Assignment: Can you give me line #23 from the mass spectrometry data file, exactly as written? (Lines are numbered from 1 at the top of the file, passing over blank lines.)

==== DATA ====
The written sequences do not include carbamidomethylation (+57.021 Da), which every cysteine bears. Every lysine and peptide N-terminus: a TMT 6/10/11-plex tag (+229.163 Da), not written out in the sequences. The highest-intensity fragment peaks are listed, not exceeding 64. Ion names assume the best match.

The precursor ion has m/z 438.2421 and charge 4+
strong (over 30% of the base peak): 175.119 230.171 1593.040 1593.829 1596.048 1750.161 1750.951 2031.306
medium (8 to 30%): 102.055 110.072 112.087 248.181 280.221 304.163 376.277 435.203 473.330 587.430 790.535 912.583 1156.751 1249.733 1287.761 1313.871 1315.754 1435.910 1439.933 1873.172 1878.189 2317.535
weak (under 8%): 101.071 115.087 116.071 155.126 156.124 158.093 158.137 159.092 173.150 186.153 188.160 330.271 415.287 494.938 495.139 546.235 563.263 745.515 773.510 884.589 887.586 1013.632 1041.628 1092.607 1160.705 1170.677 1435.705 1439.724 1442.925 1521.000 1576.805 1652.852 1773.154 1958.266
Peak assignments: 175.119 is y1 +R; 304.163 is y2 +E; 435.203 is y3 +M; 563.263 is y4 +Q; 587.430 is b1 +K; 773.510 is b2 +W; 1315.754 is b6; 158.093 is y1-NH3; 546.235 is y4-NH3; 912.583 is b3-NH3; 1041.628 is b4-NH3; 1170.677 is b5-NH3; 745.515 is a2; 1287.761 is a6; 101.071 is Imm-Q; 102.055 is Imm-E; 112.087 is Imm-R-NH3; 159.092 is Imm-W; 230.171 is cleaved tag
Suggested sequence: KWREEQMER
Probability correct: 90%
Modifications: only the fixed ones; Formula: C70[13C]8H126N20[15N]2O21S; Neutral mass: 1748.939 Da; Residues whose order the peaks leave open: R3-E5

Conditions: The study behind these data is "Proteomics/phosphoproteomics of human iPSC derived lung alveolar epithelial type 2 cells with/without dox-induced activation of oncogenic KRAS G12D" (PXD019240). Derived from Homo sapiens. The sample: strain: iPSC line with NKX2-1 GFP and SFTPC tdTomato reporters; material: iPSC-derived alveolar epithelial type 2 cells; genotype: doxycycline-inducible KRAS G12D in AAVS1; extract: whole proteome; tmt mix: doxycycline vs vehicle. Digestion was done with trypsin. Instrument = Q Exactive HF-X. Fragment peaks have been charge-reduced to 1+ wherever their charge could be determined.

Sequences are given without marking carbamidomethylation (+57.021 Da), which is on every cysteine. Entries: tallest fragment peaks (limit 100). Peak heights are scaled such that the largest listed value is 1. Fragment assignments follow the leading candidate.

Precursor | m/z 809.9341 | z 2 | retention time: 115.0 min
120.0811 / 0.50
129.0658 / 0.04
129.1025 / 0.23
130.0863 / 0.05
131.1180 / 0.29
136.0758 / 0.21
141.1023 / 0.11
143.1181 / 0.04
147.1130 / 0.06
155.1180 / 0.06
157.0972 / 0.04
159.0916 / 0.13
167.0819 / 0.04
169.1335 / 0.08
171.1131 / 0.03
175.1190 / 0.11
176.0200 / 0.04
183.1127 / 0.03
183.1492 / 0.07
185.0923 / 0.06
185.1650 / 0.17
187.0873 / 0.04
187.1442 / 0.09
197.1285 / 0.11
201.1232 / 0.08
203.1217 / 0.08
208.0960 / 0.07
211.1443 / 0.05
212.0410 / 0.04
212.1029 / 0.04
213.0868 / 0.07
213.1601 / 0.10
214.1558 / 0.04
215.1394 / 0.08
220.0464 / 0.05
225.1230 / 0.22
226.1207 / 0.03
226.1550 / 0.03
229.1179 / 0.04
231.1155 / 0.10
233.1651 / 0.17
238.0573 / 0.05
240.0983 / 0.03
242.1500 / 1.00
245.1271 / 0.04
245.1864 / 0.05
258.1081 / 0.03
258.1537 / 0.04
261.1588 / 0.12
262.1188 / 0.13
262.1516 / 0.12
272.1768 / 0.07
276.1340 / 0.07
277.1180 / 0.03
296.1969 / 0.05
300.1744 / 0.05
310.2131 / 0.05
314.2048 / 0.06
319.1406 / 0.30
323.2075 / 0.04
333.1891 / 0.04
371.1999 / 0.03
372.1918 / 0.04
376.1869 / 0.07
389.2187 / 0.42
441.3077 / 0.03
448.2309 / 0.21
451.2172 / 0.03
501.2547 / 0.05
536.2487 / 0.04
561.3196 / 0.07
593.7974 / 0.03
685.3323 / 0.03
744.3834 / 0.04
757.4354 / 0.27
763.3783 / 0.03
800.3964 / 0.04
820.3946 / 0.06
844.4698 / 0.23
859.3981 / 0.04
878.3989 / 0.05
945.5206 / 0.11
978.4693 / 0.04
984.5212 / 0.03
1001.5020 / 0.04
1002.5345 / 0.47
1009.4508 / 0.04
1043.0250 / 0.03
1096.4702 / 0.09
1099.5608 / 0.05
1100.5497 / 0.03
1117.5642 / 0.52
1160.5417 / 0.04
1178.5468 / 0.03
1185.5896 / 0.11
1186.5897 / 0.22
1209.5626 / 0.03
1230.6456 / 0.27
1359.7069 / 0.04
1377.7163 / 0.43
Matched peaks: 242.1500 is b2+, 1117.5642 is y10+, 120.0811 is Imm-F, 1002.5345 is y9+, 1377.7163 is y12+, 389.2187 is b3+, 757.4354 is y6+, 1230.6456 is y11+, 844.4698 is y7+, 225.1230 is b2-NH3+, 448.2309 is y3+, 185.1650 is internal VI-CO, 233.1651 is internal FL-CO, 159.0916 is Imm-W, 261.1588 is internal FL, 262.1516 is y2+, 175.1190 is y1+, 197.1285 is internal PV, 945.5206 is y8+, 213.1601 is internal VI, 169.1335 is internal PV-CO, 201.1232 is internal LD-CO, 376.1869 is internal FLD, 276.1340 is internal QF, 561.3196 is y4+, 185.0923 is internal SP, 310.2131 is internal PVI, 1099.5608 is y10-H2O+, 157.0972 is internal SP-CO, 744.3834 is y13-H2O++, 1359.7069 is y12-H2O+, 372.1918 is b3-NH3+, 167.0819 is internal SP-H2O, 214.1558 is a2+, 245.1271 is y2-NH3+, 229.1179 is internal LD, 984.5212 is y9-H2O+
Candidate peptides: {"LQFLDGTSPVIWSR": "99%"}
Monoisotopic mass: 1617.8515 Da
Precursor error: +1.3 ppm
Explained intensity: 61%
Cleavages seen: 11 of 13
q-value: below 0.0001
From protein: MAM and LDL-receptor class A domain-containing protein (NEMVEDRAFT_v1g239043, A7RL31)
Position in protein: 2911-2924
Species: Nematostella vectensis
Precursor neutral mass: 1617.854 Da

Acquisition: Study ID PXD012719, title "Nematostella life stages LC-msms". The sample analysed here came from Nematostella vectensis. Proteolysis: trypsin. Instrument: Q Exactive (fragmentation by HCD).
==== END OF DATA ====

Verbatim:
157.0972 / 0.04